In tandem, organizations around the world are looking at how software is tested, including greater emphasis on automated and continuous testing. The idea is that the more testing is automated, the “smarter” it can become. Moreover, the earlier and more frequently it happens, the faster it becomes to find and deal with problems.
New Methodologies and Processes
The survey’s respondents are also revisiting the development methodologies and processes they’re using, to achieve quality, security, and safety while still meeting time and market pressures. While the traditional Waterfall methodology is still used by just under a quarter, the most popular is Model Driven Development at 48%, followed by Agile at 45%. Others making the list include test-driven development and automatic code generation.
Model-driven development is at a higher abstraction level than traditional methods; as the model is developed, it’s automatically transformed into a working software application. The result is a quicker development cycle with much less code. It’s also easier and faster to change and maintain the model as the behavior can be more readily understood. Validation and testing can focus on the functionality rather than syntax checking, resulting in higher quality.
Greater use of Agile underlines the growing realization that Agile can work well in compliance-driven markets, whereas in its early days, it was often viewed as suitable for more disruptive, less safety-critical markets. It also reflects the fact that there’s a shifting balance from hardware to software in many automotive projects. That’s because when the two coexist, there can be huge logistical and cultural barriers to overcome.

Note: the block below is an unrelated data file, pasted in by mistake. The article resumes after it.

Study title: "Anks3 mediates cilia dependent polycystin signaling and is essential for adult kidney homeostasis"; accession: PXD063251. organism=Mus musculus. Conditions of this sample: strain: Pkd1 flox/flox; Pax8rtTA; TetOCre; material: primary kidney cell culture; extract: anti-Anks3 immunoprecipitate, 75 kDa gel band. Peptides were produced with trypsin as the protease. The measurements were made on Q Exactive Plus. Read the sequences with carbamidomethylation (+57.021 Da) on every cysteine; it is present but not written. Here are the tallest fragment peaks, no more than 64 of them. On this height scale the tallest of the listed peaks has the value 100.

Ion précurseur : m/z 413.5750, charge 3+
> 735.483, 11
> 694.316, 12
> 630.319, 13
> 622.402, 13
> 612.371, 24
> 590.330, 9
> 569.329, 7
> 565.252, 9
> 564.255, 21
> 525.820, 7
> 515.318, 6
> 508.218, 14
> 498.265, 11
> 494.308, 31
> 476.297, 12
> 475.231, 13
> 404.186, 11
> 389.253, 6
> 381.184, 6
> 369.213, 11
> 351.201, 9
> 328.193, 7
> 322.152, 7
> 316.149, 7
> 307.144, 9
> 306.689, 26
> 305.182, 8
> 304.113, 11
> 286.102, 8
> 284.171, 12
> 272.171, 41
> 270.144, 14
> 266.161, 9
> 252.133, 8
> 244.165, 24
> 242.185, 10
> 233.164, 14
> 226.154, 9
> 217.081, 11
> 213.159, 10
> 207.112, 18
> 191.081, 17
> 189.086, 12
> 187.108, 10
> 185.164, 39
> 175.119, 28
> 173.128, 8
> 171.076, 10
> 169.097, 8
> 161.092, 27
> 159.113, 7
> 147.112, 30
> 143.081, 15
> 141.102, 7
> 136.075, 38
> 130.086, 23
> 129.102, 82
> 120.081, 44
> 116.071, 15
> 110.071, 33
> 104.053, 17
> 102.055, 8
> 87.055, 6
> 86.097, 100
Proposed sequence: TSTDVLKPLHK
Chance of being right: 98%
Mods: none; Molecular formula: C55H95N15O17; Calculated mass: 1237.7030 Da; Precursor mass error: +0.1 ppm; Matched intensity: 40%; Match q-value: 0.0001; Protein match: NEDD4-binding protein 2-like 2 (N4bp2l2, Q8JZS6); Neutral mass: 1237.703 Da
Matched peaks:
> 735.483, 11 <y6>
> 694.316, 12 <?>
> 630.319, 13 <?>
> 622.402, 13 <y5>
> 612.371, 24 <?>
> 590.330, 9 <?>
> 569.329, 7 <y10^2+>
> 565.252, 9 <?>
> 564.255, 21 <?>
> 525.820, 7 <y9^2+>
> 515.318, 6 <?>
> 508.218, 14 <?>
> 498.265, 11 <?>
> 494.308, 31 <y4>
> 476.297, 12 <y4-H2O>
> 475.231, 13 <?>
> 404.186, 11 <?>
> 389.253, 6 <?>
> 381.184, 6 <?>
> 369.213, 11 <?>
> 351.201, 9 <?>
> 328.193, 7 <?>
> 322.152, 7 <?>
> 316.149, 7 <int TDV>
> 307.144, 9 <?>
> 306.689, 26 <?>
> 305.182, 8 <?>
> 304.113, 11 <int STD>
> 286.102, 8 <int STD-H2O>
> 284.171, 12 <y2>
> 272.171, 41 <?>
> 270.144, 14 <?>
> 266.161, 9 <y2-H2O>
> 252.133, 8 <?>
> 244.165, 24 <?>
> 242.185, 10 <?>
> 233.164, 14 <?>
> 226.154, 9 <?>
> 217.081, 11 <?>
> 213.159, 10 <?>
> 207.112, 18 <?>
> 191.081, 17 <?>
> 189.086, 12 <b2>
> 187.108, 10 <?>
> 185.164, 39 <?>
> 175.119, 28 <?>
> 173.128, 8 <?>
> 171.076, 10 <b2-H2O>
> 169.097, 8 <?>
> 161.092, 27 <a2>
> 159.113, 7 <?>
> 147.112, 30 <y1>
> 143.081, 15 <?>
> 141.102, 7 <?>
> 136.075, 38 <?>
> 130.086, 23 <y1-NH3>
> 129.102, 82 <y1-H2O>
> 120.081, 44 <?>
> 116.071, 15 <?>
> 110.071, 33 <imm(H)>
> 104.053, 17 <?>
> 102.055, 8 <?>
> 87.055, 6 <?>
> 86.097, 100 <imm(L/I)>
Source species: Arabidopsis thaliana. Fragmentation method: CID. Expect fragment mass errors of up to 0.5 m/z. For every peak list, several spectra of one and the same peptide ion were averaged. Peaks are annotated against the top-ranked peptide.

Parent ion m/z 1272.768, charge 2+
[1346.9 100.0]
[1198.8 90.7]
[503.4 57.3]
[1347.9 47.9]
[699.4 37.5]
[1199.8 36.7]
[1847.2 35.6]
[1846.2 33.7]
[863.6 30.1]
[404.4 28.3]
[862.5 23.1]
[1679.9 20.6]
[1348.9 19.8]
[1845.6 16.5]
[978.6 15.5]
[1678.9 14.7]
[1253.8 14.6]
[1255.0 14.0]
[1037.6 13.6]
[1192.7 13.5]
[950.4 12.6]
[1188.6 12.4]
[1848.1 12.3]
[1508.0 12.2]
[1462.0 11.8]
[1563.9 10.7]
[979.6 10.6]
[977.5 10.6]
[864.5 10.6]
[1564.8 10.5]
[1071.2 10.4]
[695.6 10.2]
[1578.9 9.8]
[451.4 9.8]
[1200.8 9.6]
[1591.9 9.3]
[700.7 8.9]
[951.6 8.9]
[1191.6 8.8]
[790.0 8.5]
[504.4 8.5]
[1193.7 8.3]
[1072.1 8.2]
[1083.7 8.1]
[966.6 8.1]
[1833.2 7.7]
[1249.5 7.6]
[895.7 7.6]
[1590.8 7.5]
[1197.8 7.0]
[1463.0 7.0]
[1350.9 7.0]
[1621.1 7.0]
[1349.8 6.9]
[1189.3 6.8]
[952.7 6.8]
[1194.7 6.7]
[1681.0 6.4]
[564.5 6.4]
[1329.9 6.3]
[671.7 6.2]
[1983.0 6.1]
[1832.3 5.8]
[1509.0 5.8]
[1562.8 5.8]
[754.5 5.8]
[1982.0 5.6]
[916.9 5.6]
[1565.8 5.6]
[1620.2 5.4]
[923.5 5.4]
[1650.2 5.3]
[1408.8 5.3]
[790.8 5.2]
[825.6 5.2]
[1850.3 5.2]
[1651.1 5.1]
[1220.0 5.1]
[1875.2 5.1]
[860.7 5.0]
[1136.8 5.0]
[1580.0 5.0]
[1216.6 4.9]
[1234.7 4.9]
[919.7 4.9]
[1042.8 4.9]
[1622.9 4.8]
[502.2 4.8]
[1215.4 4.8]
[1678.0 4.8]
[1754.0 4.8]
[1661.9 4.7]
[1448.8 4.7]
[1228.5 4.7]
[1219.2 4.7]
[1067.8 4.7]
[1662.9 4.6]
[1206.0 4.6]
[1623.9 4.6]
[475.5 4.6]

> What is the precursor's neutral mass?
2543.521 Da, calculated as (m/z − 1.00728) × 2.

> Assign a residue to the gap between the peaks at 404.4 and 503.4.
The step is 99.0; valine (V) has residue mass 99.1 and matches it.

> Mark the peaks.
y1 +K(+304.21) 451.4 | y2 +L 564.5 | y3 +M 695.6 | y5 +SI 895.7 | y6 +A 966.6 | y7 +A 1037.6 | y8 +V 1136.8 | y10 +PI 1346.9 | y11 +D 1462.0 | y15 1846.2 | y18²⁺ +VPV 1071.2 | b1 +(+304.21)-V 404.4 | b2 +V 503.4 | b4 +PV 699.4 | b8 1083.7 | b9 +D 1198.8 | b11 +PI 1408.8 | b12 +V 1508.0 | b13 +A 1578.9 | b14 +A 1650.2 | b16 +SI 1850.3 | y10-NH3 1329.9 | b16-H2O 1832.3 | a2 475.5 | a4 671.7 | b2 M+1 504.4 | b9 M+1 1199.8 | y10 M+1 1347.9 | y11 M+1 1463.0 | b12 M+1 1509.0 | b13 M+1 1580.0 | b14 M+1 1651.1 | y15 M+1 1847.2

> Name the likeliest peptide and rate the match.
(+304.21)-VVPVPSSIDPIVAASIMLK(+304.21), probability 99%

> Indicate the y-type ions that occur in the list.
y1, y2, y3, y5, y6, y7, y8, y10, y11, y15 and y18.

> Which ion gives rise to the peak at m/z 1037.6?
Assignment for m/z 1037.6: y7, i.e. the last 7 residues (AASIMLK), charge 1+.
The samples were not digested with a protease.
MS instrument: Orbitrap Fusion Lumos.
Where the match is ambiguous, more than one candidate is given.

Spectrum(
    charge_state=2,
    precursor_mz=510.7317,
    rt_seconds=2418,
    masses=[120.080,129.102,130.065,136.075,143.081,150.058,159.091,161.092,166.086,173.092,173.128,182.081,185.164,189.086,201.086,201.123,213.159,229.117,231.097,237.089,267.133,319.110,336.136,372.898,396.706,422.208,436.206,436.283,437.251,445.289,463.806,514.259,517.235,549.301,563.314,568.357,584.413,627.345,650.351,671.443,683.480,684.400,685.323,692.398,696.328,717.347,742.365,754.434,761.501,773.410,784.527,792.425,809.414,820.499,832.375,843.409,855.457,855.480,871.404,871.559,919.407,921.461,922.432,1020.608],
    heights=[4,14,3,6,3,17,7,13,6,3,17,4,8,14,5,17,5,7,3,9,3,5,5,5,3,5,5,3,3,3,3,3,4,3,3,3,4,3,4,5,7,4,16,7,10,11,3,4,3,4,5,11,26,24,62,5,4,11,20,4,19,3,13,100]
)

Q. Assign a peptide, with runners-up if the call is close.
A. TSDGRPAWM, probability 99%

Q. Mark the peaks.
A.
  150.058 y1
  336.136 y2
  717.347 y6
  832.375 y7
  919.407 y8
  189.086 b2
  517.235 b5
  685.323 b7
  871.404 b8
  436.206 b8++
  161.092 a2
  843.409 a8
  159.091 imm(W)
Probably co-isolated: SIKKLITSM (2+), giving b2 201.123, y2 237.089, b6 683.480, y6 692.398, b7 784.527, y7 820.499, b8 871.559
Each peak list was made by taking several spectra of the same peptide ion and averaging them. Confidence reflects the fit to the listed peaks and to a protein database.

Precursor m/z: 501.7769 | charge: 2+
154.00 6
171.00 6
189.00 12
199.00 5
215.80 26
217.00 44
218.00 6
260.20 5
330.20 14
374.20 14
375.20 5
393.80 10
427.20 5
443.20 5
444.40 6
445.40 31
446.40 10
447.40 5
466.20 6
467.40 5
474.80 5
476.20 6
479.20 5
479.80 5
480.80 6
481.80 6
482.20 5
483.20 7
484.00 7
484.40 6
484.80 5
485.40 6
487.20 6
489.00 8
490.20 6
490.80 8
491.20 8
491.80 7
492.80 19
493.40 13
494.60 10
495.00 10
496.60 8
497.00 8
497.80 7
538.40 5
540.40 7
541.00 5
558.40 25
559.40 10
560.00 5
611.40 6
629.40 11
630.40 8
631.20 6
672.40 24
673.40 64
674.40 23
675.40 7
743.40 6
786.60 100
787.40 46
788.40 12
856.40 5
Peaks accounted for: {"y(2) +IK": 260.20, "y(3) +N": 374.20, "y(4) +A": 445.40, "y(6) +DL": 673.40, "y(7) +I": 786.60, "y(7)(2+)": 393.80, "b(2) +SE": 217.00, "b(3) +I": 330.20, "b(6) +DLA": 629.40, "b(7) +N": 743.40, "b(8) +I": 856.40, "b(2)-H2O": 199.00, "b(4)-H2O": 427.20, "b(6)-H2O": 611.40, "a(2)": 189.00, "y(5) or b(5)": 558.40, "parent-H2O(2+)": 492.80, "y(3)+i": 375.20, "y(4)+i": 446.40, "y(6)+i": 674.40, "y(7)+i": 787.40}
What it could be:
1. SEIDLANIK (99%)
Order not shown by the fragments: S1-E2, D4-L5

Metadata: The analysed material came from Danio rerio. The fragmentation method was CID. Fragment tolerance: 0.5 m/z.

Agile helps to engender better collaboration without sacrificing individual autonomy, but only when solid Agile project management is in place. Otherwise, there’s the risk of losing control and missing goals.
The automotive industry is going through one of the most innovative and fast-changing periods in its history, presenting design engineers with exciting opportunities but also a new set of challenges. Software is now no longer an add-on. Instead, it’s at the very heart of modern vehicle design. Making sure that it’s developed safely, securely, and with consistent high quality—without adversely affecting time-to-market or competitiveness—is the name of the game. The challenges are big, but given the right tools and processes, they can be overcome.
A copy of the survey results is available at https://www.perforce.com/resources/qac/state-of-automotive-software-development-2019.
Richard Bellairs champions Perforce Software’s code quality management solution.